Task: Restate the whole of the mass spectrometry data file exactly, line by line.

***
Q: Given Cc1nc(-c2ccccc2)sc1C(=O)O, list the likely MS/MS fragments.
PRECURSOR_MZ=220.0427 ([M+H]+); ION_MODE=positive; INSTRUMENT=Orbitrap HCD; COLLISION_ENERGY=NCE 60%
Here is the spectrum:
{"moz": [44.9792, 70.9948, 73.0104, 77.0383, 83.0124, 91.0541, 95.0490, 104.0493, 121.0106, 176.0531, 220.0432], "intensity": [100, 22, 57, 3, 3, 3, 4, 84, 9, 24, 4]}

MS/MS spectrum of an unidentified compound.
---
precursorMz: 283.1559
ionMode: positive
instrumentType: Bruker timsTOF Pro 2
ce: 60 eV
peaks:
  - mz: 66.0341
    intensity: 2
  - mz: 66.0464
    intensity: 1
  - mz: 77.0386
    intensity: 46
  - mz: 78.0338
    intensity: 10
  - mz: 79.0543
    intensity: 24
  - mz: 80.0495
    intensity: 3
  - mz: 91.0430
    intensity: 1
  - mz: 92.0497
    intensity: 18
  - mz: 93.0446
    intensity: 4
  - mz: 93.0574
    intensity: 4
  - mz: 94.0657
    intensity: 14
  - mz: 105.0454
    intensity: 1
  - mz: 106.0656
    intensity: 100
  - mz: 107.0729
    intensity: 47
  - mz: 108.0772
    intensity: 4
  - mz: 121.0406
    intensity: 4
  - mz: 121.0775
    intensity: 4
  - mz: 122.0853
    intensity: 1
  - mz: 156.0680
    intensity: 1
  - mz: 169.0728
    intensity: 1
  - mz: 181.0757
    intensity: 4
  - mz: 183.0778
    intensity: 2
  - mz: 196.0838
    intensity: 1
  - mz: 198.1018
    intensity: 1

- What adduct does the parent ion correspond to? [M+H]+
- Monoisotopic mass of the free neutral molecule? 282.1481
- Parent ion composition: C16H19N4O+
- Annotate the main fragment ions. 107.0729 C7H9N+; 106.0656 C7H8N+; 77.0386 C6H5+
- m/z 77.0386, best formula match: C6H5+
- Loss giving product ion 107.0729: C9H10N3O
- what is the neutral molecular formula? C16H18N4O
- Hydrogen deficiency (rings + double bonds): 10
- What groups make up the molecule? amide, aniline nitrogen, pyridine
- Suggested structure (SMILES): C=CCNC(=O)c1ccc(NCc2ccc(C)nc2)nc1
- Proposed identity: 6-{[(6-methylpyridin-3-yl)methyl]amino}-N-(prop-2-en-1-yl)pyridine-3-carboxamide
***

Q: Given Cc1nc(-c2ccccc2)sc1C(=O)O, list the likely MS/MS fragments.
PRECURSOR_MZ=220.0427 ([M+H]+); ION_MODE=positive; INSTRUMENT=Orbitrap HCD; COLLISION_ENERGY=NCE 60%
Here is the spectrum:
{"moz": [44.9792, 70.9948, 73.0104, 77.0383, 83.0124, 91.0541, 95.0490, 104.0493, 121.0106, 176.0531, 220.0432], "intensity": [100, 22, 57, 3, 3, 3, 4, 84, 9, 24, 4]}

MS/MS spectrum of an unidentified compound.
---
precursorMz: 283.1559
ionMode: positive
instrumentType: Bruker timsTOF Pro 2
ce: 60 eV
peaks:
  - mz: 66.0341
    intensity: 2
  - mz: 66.0464
    intensity: 1
  - mz: 77.0386
    intensity: 46
  - mz: 78.0338
    intensity: 10
  - mz: 79.0543
    intensity: 24
  - mz: 80.0495
    intensity: 3
  - mz: 91.0430
    intensity: 1
  - mz: 92.0497
    intensity: 18
  - mz: 93.0446
    intensity: 4
  - mz: 93.0574
    intensity: 4
  - mz: 94.0657
    intensity: 14
  - mz: 105.0454
    intensity: 1
  - mz: 106.0656
    intensity: 100
  - mz: 107.0729
    intensity: 47
  - mz: 108.0772
    intensity: 4
  - mz: 121.0406
    intensity: 4
  - mz: 121.0775
    intensity: 4
  - mz: 122.0853
    intensity: 1
  - mz: 156.0680
    intensity: 1
  - mz: 169.0728
    intensity: 1
  - mz: 181.0757
    intensity: 4
  - mz: 183.0778
    intensity: 2
  - mz: 196.0838
    intensity: 1
  - mz: 198.1018
    intensity: 1

- What adduct does the parent ion correspond to? [M+H]+
- Monoisotopic mass of the free neutral molecule? 282.1481
- Parent ion composition: C16H19N4O+
- Annotate the main fragment ions. 107.0729 C7H9N+; 106.0656 C7H8N+; 77.0386 C6H5+
- m/z 77.0386, best formula match: C6H5+
- Loss giving product ion 107.0729: C9H10N3O
- what is the neutral molecular formula? C16H18N4O
- Hydrogen deficiency (rings + double bonds): 10
- What groups make up the molecule? amide, aniline nitrogen, pyridine
- Suggested structure (SMILES): C=CCNC(=O)c1ccc(NCc2ccc(C)nc2)nc1
- Proposed identity: 6-{[(6-methylpyridin-3-yl)methyl]amino}-N-(prop-2-en-1-yl)pyridine-3-carboxamide